In 2011 I presented at a retail conference to owners of several specialty retail chains. The theme of

the presentation was – ‘is high noon approaching?’ It was an appropriate theme at the time because

retail was getting smashed by the ongoing effects of the GFC, declining mall traffic and the rise of

online shopping.

I asked all the participants whether their businesses were at the crossroads of prosperity or decline,

capitalising on the new behaviours of consumers or whether they were stuck in the past seeking to

hold onto old beliefs and making small incremental changes to protect themselves against the rising

tide?

I asked some fundamental questions:

ß Is your concept contemporary and fresh? Really?

ß Does your business behave in ways that line up with how customers want to shop?

ß Are your organic growth prospects strong?

ß Are your unprofitable activities small and decreasing?

ß Is your per store contribution increasing or in decline?

ß Is there ‘good value’ in your offering?

ß Are you growth focused or margin focused?

ß Is your supply chain healthy or flabby?

ß Can your business sustain a 10% drop in revenue and keep going? 15% What about 20%

ß Does your vision extend beyond the next 12 months?

What I was indirectly asking them was – do you have a strong answer to the perennial customer

question of “what’s in it for me?”

It was a wakeup call for some. For others, who had it covered, it evoked some smiles. For a small

subset it was a serious call to action because they suddenly realised that they couldn’t ignore

certain ‘inconvenient truths’ any longer.

The starting point is trying to understand how consumers might behave in the future and what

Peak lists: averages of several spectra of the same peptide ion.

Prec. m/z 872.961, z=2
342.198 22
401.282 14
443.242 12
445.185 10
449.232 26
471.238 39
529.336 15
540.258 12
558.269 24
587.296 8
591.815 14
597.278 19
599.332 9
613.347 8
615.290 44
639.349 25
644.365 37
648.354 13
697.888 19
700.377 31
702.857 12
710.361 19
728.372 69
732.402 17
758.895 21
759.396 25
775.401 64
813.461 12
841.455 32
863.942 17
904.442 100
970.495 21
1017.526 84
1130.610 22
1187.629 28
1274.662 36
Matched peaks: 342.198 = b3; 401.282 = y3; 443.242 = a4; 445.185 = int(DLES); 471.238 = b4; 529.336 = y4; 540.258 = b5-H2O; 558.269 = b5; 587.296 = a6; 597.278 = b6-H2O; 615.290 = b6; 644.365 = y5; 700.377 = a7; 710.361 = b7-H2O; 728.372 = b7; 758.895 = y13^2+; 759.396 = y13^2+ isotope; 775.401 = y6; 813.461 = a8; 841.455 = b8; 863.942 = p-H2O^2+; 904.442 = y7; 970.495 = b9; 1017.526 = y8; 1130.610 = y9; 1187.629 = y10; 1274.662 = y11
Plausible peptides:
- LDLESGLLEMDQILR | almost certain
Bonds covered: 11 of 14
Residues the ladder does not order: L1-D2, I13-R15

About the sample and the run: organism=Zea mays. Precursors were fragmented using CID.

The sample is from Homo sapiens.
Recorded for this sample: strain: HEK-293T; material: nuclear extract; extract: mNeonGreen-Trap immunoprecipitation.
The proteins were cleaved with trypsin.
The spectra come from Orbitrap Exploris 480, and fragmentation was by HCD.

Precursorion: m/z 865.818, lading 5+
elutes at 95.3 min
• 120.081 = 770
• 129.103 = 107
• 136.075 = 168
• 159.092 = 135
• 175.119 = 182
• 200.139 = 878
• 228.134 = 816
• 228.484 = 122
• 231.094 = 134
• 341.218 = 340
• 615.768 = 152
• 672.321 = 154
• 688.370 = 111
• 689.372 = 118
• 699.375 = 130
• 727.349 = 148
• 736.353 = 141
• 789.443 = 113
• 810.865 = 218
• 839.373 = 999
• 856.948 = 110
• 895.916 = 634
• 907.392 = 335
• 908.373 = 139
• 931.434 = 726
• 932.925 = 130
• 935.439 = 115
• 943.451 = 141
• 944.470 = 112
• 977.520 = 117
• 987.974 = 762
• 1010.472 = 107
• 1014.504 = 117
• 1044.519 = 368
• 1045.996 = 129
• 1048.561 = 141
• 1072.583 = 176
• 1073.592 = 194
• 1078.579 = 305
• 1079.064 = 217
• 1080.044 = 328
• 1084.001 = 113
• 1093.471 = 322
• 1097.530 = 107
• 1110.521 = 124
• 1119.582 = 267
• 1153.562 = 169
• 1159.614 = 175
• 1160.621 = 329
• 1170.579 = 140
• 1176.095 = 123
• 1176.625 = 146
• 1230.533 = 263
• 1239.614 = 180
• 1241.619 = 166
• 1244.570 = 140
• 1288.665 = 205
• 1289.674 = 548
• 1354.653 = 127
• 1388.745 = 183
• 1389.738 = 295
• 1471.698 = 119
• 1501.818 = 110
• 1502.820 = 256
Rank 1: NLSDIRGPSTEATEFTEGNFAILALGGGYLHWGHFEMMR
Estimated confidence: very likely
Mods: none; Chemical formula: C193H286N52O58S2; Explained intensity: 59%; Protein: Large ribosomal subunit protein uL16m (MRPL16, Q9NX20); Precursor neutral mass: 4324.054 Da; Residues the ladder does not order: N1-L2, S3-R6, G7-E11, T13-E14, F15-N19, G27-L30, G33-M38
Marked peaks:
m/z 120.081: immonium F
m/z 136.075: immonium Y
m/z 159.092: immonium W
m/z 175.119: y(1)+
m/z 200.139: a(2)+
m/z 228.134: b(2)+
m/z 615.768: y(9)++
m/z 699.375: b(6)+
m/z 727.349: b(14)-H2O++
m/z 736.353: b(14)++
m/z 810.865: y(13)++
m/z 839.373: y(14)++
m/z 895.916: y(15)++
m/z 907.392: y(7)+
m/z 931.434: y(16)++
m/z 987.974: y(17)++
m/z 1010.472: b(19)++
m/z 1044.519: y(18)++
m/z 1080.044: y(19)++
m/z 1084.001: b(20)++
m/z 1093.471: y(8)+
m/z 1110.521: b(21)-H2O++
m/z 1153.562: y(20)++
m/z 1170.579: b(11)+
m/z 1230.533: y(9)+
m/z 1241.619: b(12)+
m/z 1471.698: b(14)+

products or services will make their lives simpler or better. This has little to do with managing the

status quo and even less to do with the internal problems that an organisation may be facing.

The answers won’t be in last year’s (or even last month’s) sales result or the previous three year

trend (read Nokia, Motorola, Blockbuster, Borders etc).

What consumers want are products and services that allow them to behave in ways that suits their

current needs and lifestyle – not five years ago or last year BUT NOW. And this will evolve and

change rapidly based on how they value every competing offer presented to them and how their

own needs evolve.

If you can’t provide what they want they’ll get it from someone else. Choice has never been greater

and access has never been easier. The old axiom – ‘what’s in it for me (right now)? – has never

had a shorter shelf life. Staying nimble, pivoting when necessary and getting ahead of the curve by

understanding likely market behaviour trends (before anyone else, even customers themselves)

affords the only form of protection possible. It’s easier said than done, of course, but regrettably

there are few other sensible options available …

 

Article by The Bull